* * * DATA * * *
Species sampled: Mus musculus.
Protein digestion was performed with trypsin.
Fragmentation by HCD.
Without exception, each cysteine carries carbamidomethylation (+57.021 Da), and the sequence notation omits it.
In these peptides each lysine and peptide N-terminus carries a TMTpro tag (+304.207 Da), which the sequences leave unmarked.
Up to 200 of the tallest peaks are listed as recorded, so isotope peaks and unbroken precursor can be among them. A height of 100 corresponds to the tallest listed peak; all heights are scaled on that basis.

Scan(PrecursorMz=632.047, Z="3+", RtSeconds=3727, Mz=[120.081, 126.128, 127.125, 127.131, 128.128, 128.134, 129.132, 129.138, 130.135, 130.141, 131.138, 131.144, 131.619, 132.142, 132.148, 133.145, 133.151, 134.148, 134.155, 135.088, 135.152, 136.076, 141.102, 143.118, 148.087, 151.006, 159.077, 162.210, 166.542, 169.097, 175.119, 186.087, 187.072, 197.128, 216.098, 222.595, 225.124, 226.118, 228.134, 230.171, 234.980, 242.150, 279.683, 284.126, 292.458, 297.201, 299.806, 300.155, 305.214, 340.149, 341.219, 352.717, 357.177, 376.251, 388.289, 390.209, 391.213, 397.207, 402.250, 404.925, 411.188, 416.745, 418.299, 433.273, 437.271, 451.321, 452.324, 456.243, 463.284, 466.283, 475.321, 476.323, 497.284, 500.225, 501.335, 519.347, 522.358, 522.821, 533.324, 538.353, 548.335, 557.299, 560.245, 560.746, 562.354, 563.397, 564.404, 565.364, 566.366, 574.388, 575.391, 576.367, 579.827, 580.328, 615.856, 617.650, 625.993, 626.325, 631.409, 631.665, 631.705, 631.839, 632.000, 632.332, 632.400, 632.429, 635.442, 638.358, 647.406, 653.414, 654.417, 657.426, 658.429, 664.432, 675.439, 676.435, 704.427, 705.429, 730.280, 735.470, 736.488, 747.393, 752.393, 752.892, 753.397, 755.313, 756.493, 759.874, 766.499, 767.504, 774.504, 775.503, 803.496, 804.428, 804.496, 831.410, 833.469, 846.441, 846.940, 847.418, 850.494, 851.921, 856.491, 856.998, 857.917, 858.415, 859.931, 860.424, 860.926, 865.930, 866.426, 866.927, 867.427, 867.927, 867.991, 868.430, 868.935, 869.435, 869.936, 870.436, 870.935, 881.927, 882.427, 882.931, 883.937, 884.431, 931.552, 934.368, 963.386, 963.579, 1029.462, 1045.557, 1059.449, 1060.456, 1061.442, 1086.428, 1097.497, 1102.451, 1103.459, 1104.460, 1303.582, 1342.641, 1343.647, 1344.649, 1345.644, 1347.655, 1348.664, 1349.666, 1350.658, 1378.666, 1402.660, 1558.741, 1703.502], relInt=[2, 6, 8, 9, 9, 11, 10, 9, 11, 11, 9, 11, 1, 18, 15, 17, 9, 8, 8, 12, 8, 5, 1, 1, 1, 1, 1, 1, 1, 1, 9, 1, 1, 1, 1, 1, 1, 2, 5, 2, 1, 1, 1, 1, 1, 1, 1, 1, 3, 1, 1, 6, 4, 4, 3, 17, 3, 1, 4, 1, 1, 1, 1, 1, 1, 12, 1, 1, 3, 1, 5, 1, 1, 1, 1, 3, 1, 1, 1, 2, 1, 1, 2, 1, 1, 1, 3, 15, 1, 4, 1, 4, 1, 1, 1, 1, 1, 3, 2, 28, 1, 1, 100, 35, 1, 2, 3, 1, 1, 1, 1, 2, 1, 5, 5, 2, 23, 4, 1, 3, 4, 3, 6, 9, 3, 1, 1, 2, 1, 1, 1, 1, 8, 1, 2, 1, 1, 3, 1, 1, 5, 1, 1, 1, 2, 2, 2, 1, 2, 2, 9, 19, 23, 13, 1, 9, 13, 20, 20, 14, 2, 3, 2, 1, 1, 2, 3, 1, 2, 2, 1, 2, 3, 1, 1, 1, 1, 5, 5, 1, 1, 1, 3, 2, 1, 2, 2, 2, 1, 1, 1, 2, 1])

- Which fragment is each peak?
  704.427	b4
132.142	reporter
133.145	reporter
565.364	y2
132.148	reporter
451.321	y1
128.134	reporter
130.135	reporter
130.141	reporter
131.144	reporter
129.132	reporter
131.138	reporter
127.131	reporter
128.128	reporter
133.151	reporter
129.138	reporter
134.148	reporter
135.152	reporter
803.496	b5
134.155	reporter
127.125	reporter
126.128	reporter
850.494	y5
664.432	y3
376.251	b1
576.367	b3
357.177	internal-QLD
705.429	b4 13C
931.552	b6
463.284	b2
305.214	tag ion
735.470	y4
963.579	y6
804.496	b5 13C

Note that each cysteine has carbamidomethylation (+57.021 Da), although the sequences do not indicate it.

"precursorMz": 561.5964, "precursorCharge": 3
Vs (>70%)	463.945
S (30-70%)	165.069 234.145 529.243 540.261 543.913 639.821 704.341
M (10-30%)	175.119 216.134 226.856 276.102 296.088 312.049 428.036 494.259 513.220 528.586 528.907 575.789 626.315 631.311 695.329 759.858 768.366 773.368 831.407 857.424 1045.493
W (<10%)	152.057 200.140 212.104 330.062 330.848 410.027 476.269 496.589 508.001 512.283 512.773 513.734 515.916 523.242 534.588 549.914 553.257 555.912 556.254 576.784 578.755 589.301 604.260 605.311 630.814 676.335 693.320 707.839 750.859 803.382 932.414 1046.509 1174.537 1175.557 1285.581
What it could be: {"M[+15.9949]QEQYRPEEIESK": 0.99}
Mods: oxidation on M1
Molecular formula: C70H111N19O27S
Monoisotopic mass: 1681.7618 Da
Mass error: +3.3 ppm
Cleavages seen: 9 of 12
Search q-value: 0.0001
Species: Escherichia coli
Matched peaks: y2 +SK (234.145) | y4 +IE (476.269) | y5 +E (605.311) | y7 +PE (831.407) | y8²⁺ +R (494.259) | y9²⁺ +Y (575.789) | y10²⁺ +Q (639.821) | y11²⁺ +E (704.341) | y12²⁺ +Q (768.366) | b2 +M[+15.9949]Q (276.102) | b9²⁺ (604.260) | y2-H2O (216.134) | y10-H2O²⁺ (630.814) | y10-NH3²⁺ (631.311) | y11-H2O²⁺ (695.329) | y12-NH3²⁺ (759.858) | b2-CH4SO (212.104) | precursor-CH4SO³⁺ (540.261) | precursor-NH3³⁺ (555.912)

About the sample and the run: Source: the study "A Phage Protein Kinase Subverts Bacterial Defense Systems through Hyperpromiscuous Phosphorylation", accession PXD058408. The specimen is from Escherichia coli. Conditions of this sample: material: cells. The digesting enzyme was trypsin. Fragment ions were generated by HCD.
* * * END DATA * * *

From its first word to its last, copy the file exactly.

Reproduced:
Species sampled: Mus musculus.
Protein digestion was performed with trypsin.
Fragmentation by HCD.
Without exception, each cysteine carries carbamidomethylation (+57.021 Da), and the sequence notation omits it.
In these peptides each lysine and peptide N-terminus carries a TMTpro tag (+304.207 Da), which the sequences leave unmarked.
Up to 200 of the tallest peaks are listed as recorded, so isotope peaks and unbroken precursor can be among them. A height of 100 corresponds to the tallest listed peak; all heights are scaled on that basis.

Scan(PrecursorMz=632.047, Z="3+", RtSeconds=3727, Mz=[120.081, 126.128, 127.125, 127.131, 128.128, 128.134, 129.132, 129.138, 130.135, 130.141, 131.138, 131.144, 131.619, 132.142, 132.148, 133.145, 133.151, 134.148, 134.155, 135.088, 135.152, 136.076, 141.102, 143.118, 148.087, 151.006, 159.077, 162.210, 166.542, 169.097, 175.119, 186.087, 187.072, 197.128, 216.098, 222.595, 225.124, 226.118, 228.134, 230.171, 234.980, 242.150, 279.683, 284.126, 292.458, 297.201, 299.806, 300.155, 305.214, 340.149, 341.219, 352.717, 357.177, 376.251, 388.289, 390.209, 391.213, 397.207, 402.250, 404.925, 411.188, 416.745, 418.299, 433.273, 437.271, 451.321, 452.324, 456.243, 463.284, 466.283, 475.321, 476.323, 497.284, 500.225, 501.335, 519.347, 522.358, 522.821, 533.324, 538.353, 548.335, 557.299, 560.245, 560.746, 562.354, 563.397, 564.404, 565.364, 566.366, 574.388, 575.391, 576.367, 579.827, 580.328, 615.856, 617.650, 625.993, 626.325, 631.409, 631.665, 631.705, 631.839, 632.000, 632.332, 632.400, 632.429, 635.442, 638.358, 647.406, 653.414, 654.417, 657.426, 658.429, 664.432, 675.439, 676.435, 704.427, 705.429, 730.280, 735.470, 736.488, 747.393, 752.393, 752.892, 753.397, 755.313, 756.493, 759.874, 766.499, 767.504, 774.504, 775.503, 803.496, 804.428, 804.496, 831.410, 833.469, 846.441, 846.940, 847.418, 850.494, 851.921, 856.491, 856.998, 857.917, 858.415, 859.931, 860.424, 860.926, 865.930, 866.426, 866.927, 867.427, 867.927, 867.991, 868.430, 868.935, 869.435, 869.936, 870.436, 870.935, 881.927, 882.427, 882.931, 883.937, 884.431, 931.552, 934.368, 963.386, 963.579, 1029.462, 1045.557, 1059.449, 1060.456, 1061.442, 1086.428, 1097.497, 1102.451, 1103.459, 1104.460, 1303.582, 1342.641, 1343.647, 1344.649, 1345.644, 1347.655, 1348.664, 1349.666, 1350.658, 1378.666, 1402.660, 1558.741, 1703.502], relInt=[2, 6, 8, 9, 9, 11, 10, 9, 11, 11, 9, 11, 1, 18, 15, 17, 9, 8, 8, 12, 8, 5, 1, 1, 1, 1, 1, 1, 1, 1, 9, 1, 1, 1, 1, 1, 1, 2, 5, 2, 1, 1, 1, 1, 1, 1, 1, 1, 3, 1, 1, 6, 4, 4, 3, 17, 3, 1, 4, 1, 1, 1, 1, 1, 1, 12, 1, 1, 3, 1, 5, 1, 1, 1, 1, 3, 1, 1, 1, 2, 1, 1, 2, 1, 1, 1, 3, 15, 1, 4, 1, 4, 1, 1, 1, 1, 1, 3, 2, 28, 1, 1, 100, 35, 1, 2, 3, 1, 1, 1, 1, 2, 1, 5, 5, 2, 23, 4, 1, 3, 4, 3, 6, 9, 3, 1, 1, 2, 1, 1, 1, 1, 8, 1, 2, 1, 1, 3, 1, 1, 5, 1, 1, 1, 2, 2, 2, 1, 2, 2, 9, 19, 23, 13, 1, 9, 13, 20, 20, 14, 2, 3, 2, 1, 1, 2, 3, 1, 2, 2, 1, 2, 3, 1, 1, 1, 1, 5, 5, 1, 1, 1, 3, 2, 1, 2, 2, 2, 1, 1, 1, 2, 1])

- Which fragment is each peak?
  704.427	b4
132.142	reporter
133.145	reporter
565.364	y2
132.148	reporter
451.321	y1
128.134	reporter
130.135	reporter
130.141	reporter
131.144	reporter
129.132	reporter
131.138	reporter
127.131	reporter
128.128	reporter
133.151	reporter
129.138	reporter
134.148	reporter
135.152	reporter
803.496	b5
134.155	reporter
127.125	reporter
126.128	reporter
850.494	y5
664.432	y3
376.251	b1
576.367	b3
357.177	internal-QLD
705.429	b4 13C
931.552	b6
463.284	b2
305.214	tag ion
735.470	y4
963.579	y6
804.496	b5 13C

Note that each cysteine has carbamidomethylation (+57.021 Da), although the sequences do not indicate it.

"precursorMz": 561.5964, "precursorCharge": 3
Vs (>70%)	463.945
S (30-70%)	165.069 234.145 529.243 540.261 543.913 639.821 704.341
M (10-30%)	175.119 216.134 226.856 276.102 296.088 312.049 428.036 494.259 513.220 528.586 528.907 575.789 626.315 631.311 695.329 759.858 768.366 773.368 831.407 857.424 1045.493
W (<10%)	152.057 200.140 212.104 330.062 330.848 410.027 476.269 496.589 508.001 512.283 512.773 513.734 515.916 523.242 534.588 549.914 553.257 555.912 556.254 576.784 578.755 589.301 604.260 605.311 630.814 676.335 693.320 707.839 750.859 803.382 932.414 1046.509 1174.537 1175.557 1285.581
What it could be: {"M[+15.9949]QEQYRPEEIESK": 0.99}
Mods: oxidation on M1
Molecular formula: C70H111N19O27S
Monoisotopic mass: 1681.7618 Da
Mass error: +3.3 ppm
Cleavages seen: 9 of 12
Search q-value: 0.0001
Species: Escherichia coli
Matched peaks: y2 +SK (234.145) | y4 +IE (476.269) | y5 +E (605.311) | y7 +PE (831.407) | y8²⁺ +R (494.259) | y9²⁺ +Y (575.789) | y10²⁺ +Q (639.821) | y11²⁺ +E (704.341) | y12²⁺ +Q (768.366) | b2 +M[+15.9949]Q (276.102) | b9²⁺ (604.260) | y2-H2O (216.134) | y10-H2O²⁺ (630.814) | y10-NH3²⁺ (631.311) | y11-H2O²⁺ (695.329) | y12-NH3²⁺ (759.858) | b2-CH4SO (212.104) | precursor-CH4SO³⁺ (540.261) | precursor-NH3³⁺ (555.912)

About the sample and the run: Source: the study "A Phage Protein Kinase Subverts Bacterial Defense Systems through Hyperpromiscuous Phosphorylation", accession PXD058408. The specimen is from Escherichia coli. Conditions of this sample: material: cells. The digesting enzyme was trypsin. Fragment ions were generated by HCD.